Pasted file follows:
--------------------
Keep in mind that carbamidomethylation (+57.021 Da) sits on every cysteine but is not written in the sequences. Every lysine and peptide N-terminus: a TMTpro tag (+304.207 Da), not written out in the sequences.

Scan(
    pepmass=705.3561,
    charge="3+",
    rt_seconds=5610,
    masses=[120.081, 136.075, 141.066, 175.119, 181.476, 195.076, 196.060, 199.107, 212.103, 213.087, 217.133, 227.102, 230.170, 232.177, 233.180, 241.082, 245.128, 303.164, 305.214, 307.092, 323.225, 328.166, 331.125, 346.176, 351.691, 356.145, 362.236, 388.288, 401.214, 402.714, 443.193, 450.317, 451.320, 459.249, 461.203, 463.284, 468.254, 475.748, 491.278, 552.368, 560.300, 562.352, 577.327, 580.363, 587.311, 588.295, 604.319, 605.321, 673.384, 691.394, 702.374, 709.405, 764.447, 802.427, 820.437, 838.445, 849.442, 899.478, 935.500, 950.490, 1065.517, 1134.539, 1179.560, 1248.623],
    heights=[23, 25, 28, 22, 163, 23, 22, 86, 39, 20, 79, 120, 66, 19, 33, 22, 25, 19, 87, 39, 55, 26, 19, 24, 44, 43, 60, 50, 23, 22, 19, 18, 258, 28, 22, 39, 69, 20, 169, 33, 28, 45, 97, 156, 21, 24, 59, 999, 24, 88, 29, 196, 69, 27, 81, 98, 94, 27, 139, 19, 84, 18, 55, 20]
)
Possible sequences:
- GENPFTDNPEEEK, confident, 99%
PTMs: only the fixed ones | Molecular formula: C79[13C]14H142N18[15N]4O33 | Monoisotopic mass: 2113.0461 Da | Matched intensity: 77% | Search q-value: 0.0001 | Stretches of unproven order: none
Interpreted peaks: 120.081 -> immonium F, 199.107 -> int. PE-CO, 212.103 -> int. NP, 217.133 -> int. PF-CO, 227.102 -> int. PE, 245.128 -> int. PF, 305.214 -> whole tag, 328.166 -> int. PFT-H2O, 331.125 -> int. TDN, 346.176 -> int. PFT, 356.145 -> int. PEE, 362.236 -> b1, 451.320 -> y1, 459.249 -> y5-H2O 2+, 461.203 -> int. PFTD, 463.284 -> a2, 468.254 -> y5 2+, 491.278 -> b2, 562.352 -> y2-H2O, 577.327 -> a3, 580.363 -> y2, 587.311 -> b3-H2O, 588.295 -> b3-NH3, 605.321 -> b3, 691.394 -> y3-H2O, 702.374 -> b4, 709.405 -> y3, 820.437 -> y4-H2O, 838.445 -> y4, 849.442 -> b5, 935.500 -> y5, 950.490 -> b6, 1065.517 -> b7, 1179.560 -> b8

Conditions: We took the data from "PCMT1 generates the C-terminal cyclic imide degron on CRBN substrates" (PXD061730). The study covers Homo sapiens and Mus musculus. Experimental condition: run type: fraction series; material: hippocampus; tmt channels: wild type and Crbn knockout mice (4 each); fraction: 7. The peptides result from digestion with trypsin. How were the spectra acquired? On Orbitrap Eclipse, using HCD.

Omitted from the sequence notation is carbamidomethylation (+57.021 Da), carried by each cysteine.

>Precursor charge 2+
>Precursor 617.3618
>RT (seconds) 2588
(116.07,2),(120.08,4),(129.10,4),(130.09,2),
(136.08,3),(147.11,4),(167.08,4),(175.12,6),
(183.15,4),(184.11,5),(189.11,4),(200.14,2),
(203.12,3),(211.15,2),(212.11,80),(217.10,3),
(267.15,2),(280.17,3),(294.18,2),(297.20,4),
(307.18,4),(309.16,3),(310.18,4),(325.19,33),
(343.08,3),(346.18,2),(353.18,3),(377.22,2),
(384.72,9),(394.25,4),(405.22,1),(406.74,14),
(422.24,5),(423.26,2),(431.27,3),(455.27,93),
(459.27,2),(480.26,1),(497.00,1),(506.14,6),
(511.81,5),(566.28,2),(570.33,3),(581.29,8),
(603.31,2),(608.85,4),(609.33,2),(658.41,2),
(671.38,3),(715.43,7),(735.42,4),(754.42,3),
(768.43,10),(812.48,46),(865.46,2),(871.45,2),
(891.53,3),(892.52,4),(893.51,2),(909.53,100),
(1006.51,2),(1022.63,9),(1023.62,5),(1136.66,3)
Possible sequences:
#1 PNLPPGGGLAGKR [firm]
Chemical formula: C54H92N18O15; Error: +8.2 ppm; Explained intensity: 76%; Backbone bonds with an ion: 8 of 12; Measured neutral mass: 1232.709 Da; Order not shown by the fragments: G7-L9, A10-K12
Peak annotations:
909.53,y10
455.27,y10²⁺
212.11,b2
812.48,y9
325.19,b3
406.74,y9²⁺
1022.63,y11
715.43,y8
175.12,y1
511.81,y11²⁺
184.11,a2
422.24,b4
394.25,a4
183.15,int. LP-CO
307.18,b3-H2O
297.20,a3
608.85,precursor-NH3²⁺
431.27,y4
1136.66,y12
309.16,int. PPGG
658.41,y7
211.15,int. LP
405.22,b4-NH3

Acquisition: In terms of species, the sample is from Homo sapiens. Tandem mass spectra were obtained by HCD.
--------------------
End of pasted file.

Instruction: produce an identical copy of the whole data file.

Keep in mind that carbamidomethylation (+57.021 Da) sits on every cysteine but is not written in the sequences. Every lysine and peptide N-terminus: a TMTpro tag (+304.207 Da), not written out in the sequences.

Scan(
    pepmass=705.3561,
    charge="3+",
    rt_seconds=5610,
    masses=[120.081, 136.075, 141.066, 175.119, 181.476, 195.076, 196.060, 199.107, 212.103, 213.087, 217.133, 227.102, 230.170, 232.177, 233.180, 241.082, 245.128, 303.164, 305.214, 307.092, 323.225, 328.166, 331.125, 346.176, 351.691, 356.145, 362.236, 388.288, 401.214, 402.714, 443.193, 450.317, 451.320, 459.249, 461.203, 463.284, 468.254, 475.748, 491.278, 552.368, 560.300, 562.352, 577.327, 580.363, 587.311, 588.295, 604.319, 605.321, 673.384, 691.394, 702.374, 709.405, 764.447, 802.427, 820.437, 838.445, 849.442, 899.478, 935.500, 950.490, 1065.517, 1134.539, 1179.560, 1248.623],
    heights=[23, 25, 28, 22, 163, 23, 22, 86, 39, 20, 79, 120, 66, 19, 33, 22, 25, 19, 87, 39, 55, 26, 19, 24, 44, 43, 60, 50, 23, 22, 19, 18, 258, 28, 22, 39, 69, 20, 169, 33, 28, 45, 97, 156, 21, 24, 59, 999, 24, 88, 29, 196, 69, 27, 81, 98, 94, 27, 139, 19, 84, 18, 55, 20]
)
Possible sequences:
- GENPFTDNPEEEK, confident, 99%
PTMs: only the fixed ones | Molecular formula: C79[13C]14H142N18[15N]4O33 | Monoisotopic mass: 2113.0461 Da | Matched intensity: 77% | Search q-value: 0.0001 | Stretches of unproven order: none
Interpreted peaks: 120.081 -> immonium F, 199.107 -> int. PE-CO, 212.103 -> int. NP, 217.133 -> int. PF-CO, 227.102 -> int. PE, 245.128 -> int. PF, 305.214 -> whole tag, 328.166 -> int. PFT-H2O, 331.125 -> int. TDN, 346.176 -> int. PFT, 356.145 -> int. PEE, 362.236 -> b1, 451.320 -> y1, 459.249 -> y5-H2O 2+, 461.203 -> int. PFTD, 463.284 -> a2, 468.254 -> y5 2+, 491.278 -> b2, 562.352 -> y2-H2O, 577.327 -> a3, 580.363 -> y2, 587.311 -> b3-H2O, 588.295 -> b3-NH3, 605.321 -> b3, 691.394 -> y3-H2O, 702.374 -> b4, 709.405 -> y3, 820.437 -> y4-H2O, 838.445 -> y4, 849.442 -> b5, 935.500 -> y5, 950.490 -> b6, 1065.517 -> b7, 1179.560 -> b8

Conditions: We took the data from "PCMT1 generates the C-terminal cyclic imide degron on CRBN substrates" (PXD061730). The study covers Homo sapiens and Mus musculus. Experimental condition: run type: fraction series; material: hippocampus; tmt channels: wild type and Crbn knockout mice (4 each); fraction: 7. The peptides result from digestion with trypsin. How were the spectra acquired? On Orbitrap Eclipse, using HCD.

Omitted from the sequence notation is carbamidomethylation (+57.021 Da), carried by each cysteine.

>Precursor charge 2+
>Precursor 617.3618
>RT (seconds) 2588
(116.07,2),(120.08,4),(129.10,4),(130.09,2),
(136.08,3),(147.11,4),(167.08,4),(175.12,6),
(183.15,4),(184.11,5),(189.11,4),(200.14,2),
(203.12,3),(211.15,2),(212.11,80),(217.10,3),
(267.15,2),(280.17,3),(294.18,2),(297.20,4),
(307.18,4),(309.16,3),(310.18,4),(325.19,33),
(343.08,3),(346.18,2),(353.18,3),(377.22,2),
(384.72,9),(394.25,4),(405.22,1),(406.74,14),
(422.24,5),(423.26,2),(431.27,3),(455.27,93),
(459.27,2),(480.26,1),(497.00,1),(506.14,6),
(511.81,5),(566.28,2),(570.33,3),(581.29,8),
(603.31,2),(608.85,4),(609.33,2),(658.41,2),
(671.38,3),(715.43,7),(735.42,4),(754.42,3),
(768.43,10),(812.48,46),(865.46,2),(871.45,2),
(891.53,3),(892.52,4),(893.51,2),(909.53,100),
(1006.51,2),(1022.63,9),(1023.62,5),(1136.66,3)
Possible sequences:
#1 PNLPPGGGLAGKR [firm]
Chemical formula: C54H92N18O15; Error: +8.2 ppm; Explained intensity: 76%; Backbone bonds with an ion: 8 of 12; Measured neutral mass: 1232.709 Da; Order not shown by the fragments: G7-L9, A10-K12
Peak annotations:
909.53,y10
455.27,y10²⁺
212.11,b2
812.48,y9
325.19,b3
406.74,y9²⁺
1022.63,y11
715.43,y8
175.12,y1
511.81,y11²⁺
184.11,a2
422.24,b4
394.25,a4
183.15,int. LP-CO
307.18,b3-H2O
297.20,a3
608.85,precursor-NH3²⁺
431.27,y4
1136.66,y12
309.16,int. PPGG
658.41,y7
211.15,int. LP
405.22,b4-NH3

Acquisition: In terms of species, the sample is from Homo sapiens. Tandem mass spectra were obtained by HCD.